I am a principal in a small patent law firm based in Chicago. We have developed a national and international practice. You can, too, regardless of the size of your firm.
We go to places like New York, Los Angeles, Houston—and Munich, Beijing, and Tokyo—for meetings of the American Bar Association (ABA), American IP Law Association (AIPLA), and International Association for the Protection of IP (AIPPI).
Why do we travel to meet with fellow professionals in far-away cities? It’s because we value relationships. Law and business are relational. We work with people we know and trust, with local associates who know the turf, the players, and the practice. Similarly, our best clients come to us as referrals from other professionals—people who know us and our capabilities.
I wouldn’t trade those professional experiences—those relationships—for anything. Understanding is obtained by meeting people in their own countries and cities. A fuller perspective is gained in company, as light is scintillated through the facets of a diamond. I’ve met an Israeli professional woman on an AIPPI bus tour of the Hungarian countryside, and I’ve seen India not just with my own eyes but also through those of my lawyer friends from Mexico. No ordinary tour would have allowed me to sing karaoke with distinguished Japanese patent attorneys in an out-of-the-way club in Tokyo.
Stand before federal judges and CEOs
I am most grateful for the opportunities I’ve had to travel, to meet people from all walks of life, and to be engaged in interesting legal matters. For me, the American Dream is real: I grew up on a dairy farm in Wisconsin and went to a public land-grant university in Iowa. It is my profession that has taken me from one-room schools to world capitals and allowed me to meet people from farmers to federal judges.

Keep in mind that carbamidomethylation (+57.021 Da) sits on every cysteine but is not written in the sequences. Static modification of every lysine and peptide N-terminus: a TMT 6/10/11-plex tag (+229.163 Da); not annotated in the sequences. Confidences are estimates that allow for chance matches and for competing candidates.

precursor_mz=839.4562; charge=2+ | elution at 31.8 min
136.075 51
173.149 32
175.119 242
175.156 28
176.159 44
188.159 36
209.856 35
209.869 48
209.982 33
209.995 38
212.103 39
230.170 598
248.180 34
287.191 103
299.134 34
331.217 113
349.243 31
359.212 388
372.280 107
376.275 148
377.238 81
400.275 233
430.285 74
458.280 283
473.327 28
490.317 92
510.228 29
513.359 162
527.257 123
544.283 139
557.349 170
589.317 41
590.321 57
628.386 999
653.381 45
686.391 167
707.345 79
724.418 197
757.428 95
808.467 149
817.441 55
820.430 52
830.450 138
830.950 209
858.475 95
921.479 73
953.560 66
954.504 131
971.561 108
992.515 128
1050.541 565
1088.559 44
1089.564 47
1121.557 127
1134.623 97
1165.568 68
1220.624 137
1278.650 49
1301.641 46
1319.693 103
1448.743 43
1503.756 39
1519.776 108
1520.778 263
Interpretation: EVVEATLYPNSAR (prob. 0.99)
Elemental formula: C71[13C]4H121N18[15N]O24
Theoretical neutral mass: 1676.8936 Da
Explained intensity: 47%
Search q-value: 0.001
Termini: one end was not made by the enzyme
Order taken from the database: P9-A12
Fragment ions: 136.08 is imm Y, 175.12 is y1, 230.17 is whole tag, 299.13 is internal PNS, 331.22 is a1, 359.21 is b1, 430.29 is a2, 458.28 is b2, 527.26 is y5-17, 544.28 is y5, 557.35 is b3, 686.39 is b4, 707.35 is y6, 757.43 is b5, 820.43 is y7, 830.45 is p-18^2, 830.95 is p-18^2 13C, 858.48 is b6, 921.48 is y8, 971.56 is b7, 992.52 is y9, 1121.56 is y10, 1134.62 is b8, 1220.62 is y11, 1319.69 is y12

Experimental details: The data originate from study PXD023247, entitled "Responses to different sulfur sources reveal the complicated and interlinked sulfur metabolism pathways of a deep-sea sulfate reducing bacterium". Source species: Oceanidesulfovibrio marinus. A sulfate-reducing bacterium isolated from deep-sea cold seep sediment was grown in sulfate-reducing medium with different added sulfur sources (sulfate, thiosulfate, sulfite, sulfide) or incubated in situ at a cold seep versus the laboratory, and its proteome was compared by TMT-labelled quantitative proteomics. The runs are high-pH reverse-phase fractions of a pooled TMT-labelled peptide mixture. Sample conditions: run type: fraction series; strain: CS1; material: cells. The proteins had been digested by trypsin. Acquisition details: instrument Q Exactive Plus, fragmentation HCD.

A lawyer’s skills are many. The legal scholar must know the law and be able to apply it. The advocate must understand the perspectives of the judges and jurors who decide cases. The international IP attorney must know local and foreign associates and experts in various areas of law and technology. The rainmaker must attract clients and referrals.
It is written:
“Do you see someone skilled in their work? They will serve before kings; they will not serve before officials of low rank.”
Legal skills can be gained and improved by participating in professional meetings. When you make these skills your own, you will stand before federal judges and CEOs.
My firm doesn’t pay for that
When I meet my peers from other top law firms, they sometimes look at me wistfully and say, “I wish I could go to meetings like you, but my firm doesn’t pay for that.”
Yes, it’s true, high-paid lawyers tell me that they can’t go to professional meetings because their firms don’t pay the cost.
It is not the purpose of this blog to discuss whether or to what extent firms should pay for professional meetings. But I will venture this: If your professional activity helps you develop business, your firm will pay you for that outcome.
There are three levels of involvement in professional organizations. One is to pay dues and receive newsletters. Another is to attend an occasional meeting. A third is to make an active contribution through leadership as an officer or committee chair and through making and attending presentations.
Some years ago, when I was a partner in a large general practice law firm, I mentioned my bar association work to a distinguished senior partner—a skilled trial lawyer who often tried cases for the rainmakers in the firm. A far-away look appeared in his eyes, and he commented, “You know, our founding partner did twice as much bar association work as any other lawyer I ever knew…and he got five times as much business from it!”
So here’s the thing: If you want to go to a professional meeting, go! Pay for it yourself, if you must, for you will be the first to reap the benefits.